App plays doctor to find out if your time is short

App plays doctor to find out if your time is short
An AUT app - the Stroke Riskometer - works out how at risk you are of having a stroke or developing other major health problems.

An AUT researcher and developers who graduated from the university have created an app to find out if you're at risk of having a stroke or developing other major health problems.

The Stroke Riskometer, developed for iOS and Android devices, works out your risk based on factors like age, gender, ethnicity, lifestyle and health factors. It then gives you a percentage chance of having a stroke in the next five to 10 years, compared with someone of the same age and gender, without contributing risk factors. That can then be shared on Facebook.

Professor Valery Feigin from AUT's National Institute for Stroke and Applied Neurosciences says the app is design to encourage positive lifestyle chances.

“As people make good choices like exercising more, drinking less alcohol and reducing stress, they can check what impact it has on their risk of suffering a stroke," he says.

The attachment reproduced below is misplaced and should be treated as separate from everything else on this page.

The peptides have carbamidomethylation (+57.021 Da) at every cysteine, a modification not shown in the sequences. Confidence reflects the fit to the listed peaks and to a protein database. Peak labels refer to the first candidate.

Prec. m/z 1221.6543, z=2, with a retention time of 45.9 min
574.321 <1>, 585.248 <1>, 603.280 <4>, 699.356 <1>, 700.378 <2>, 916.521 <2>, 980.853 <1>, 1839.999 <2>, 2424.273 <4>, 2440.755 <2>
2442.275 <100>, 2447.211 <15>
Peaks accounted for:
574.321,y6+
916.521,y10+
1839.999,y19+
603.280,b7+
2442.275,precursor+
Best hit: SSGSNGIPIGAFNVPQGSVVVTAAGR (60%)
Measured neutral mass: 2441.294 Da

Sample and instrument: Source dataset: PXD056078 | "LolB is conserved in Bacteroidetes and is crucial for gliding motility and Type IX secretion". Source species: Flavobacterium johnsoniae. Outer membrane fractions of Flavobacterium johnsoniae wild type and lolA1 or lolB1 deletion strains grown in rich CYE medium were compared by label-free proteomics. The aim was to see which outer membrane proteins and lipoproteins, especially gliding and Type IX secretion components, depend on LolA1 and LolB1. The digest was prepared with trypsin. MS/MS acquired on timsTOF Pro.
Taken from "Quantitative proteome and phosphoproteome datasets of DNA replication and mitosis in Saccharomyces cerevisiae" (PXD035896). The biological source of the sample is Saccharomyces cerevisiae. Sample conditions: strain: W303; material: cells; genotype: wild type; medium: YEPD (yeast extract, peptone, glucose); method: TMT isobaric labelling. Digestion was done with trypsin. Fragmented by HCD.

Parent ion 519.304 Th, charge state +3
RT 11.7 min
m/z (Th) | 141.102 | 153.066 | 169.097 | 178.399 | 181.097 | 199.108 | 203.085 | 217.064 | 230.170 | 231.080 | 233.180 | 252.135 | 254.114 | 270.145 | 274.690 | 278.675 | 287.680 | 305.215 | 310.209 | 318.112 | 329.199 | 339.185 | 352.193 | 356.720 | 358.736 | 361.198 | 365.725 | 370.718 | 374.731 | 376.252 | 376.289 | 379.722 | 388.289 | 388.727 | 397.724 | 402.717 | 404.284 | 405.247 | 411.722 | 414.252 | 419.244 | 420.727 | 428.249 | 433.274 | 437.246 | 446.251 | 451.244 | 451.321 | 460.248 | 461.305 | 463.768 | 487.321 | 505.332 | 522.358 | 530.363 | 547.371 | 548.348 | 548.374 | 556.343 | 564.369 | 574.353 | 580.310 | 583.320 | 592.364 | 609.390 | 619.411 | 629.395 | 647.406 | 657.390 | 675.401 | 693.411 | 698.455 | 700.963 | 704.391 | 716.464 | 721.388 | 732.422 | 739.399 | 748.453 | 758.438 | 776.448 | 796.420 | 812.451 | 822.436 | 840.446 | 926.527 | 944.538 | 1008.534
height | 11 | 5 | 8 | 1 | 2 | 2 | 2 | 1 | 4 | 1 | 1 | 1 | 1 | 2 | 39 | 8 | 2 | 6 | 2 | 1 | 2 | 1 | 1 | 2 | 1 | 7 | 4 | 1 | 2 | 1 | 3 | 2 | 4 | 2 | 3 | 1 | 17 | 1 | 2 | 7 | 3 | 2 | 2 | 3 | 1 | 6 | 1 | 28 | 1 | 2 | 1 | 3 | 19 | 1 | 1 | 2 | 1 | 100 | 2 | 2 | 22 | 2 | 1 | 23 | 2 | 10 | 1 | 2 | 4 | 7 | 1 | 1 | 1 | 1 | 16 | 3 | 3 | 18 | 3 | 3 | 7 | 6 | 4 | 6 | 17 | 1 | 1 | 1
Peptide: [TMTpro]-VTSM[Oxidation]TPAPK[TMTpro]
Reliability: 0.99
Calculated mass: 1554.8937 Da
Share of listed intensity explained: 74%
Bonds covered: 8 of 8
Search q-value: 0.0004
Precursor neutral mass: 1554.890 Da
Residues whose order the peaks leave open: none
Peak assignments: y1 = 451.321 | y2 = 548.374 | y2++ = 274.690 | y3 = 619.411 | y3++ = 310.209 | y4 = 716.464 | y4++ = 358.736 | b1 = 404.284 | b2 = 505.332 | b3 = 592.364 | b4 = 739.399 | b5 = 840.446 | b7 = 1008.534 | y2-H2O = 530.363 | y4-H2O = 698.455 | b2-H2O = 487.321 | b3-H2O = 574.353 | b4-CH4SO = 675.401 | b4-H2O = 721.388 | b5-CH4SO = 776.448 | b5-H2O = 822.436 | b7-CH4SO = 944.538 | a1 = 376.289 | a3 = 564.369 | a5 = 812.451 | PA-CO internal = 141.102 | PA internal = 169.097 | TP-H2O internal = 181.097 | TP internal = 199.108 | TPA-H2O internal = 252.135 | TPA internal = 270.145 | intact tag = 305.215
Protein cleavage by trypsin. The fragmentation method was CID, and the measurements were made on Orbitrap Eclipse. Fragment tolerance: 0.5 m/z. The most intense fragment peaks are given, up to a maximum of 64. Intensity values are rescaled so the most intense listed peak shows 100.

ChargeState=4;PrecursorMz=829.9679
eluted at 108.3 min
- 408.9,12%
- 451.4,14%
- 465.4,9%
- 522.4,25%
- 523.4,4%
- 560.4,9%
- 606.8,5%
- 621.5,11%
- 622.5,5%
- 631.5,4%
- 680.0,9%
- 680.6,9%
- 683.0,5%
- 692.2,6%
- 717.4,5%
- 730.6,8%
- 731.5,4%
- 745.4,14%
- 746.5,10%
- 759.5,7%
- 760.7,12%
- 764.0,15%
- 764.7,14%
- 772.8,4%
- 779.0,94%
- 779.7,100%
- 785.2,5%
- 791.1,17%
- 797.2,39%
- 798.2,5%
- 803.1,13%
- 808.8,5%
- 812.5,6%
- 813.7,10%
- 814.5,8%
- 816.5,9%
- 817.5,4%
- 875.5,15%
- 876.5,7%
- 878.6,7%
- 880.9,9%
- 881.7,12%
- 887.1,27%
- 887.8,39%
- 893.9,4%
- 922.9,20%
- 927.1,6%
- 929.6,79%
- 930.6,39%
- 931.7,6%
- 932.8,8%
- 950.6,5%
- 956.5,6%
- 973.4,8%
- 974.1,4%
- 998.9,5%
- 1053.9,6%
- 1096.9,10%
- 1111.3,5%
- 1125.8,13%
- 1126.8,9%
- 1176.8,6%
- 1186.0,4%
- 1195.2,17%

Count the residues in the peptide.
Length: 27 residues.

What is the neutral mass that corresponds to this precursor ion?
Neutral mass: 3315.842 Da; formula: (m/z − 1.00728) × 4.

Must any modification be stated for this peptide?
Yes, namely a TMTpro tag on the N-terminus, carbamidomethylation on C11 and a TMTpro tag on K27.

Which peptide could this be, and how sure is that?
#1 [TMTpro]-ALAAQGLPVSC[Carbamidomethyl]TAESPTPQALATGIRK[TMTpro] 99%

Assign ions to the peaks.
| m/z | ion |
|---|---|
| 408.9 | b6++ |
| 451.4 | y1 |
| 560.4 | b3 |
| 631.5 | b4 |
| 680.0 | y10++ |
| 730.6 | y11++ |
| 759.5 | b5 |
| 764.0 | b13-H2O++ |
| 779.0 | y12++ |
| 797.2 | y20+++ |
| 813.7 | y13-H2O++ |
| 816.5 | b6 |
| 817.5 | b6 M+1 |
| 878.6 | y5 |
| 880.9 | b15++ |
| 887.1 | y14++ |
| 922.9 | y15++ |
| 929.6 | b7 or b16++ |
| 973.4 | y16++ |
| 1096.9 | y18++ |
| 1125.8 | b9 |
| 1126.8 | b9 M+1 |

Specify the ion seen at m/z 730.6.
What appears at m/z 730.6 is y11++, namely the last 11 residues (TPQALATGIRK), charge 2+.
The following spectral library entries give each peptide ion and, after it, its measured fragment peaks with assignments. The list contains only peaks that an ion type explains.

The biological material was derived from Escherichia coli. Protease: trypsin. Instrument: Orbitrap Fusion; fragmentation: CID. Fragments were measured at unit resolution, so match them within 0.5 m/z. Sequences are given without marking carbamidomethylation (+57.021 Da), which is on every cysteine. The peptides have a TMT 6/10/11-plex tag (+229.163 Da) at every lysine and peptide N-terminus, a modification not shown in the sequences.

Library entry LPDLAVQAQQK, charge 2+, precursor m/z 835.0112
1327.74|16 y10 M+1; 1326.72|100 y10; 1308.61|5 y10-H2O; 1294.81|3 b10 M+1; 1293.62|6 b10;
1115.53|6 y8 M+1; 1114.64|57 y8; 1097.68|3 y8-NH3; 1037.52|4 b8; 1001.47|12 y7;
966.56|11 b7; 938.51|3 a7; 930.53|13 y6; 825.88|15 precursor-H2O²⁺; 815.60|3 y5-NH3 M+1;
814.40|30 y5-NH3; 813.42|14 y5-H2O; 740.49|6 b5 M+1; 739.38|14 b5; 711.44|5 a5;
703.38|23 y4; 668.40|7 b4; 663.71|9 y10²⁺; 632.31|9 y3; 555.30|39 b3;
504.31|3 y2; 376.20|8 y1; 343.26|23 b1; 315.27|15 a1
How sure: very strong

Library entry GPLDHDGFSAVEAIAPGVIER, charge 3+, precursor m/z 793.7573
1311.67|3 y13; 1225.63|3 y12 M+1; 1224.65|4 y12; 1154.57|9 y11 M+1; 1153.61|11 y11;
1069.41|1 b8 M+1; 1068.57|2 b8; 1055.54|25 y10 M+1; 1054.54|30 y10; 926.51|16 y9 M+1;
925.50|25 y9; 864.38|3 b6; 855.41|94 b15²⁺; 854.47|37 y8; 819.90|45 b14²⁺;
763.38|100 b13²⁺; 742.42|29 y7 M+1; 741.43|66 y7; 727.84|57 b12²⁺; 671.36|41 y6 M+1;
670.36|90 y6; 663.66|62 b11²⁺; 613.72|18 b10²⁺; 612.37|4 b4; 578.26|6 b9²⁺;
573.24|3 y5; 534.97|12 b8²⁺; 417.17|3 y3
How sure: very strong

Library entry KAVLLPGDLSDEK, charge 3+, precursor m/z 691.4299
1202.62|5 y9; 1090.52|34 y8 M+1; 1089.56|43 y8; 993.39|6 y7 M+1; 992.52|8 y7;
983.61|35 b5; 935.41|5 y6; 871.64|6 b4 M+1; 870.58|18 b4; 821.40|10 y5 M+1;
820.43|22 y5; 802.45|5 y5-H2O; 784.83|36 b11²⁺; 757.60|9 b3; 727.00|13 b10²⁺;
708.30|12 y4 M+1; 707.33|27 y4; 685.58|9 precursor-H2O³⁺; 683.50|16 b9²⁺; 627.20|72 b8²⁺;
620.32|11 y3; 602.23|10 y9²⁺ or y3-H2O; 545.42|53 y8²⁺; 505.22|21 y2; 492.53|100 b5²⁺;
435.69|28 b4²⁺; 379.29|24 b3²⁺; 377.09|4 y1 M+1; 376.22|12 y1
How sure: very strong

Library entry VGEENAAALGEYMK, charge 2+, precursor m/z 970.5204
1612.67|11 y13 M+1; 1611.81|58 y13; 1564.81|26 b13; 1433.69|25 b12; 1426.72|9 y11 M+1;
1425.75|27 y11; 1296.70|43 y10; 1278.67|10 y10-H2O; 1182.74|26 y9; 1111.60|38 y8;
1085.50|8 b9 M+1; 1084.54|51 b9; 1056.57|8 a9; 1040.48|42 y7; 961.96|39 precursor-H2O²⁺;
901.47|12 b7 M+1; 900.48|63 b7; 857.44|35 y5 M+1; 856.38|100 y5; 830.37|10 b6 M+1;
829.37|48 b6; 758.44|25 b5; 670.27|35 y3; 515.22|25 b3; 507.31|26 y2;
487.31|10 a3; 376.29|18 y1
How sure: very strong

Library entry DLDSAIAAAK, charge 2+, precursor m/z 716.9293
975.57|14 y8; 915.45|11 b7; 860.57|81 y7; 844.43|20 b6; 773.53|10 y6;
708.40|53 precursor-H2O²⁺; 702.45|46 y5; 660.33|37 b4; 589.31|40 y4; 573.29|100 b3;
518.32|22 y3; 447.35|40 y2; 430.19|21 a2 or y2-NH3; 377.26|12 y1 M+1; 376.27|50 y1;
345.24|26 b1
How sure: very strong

People can reduce their chance of other diseases like heart attacks, dementia and cancer by making these changes, says Feigin. And he wants people to know everyone has risk to some degree. “This is a new paradigm in stroke education. Recognising that we all have a risk of suffering a stroke and everyone, rather than only those at high risk, should reduce their risk factors."

The app was brought to market by AUT's commercialisation arm AUT Enterprises and developed by digital agency Seamonkey Media.

Seamonkey was founded in February 2012 by chief software architect Taylor Abernethy-Newman and creative director Seamus McCarthy.

The app uses an algorithm developed by the Framingham Heart Study, using medical risk factors along with diet, physical inactivity, alcohol, stress, family history of stroke or heart attack, and ethnicity.

The Pro version has more information on how a user can reduce their chance of having a stroke and heart attack, including video clips from experts. Money raised from this version will go towards research and education.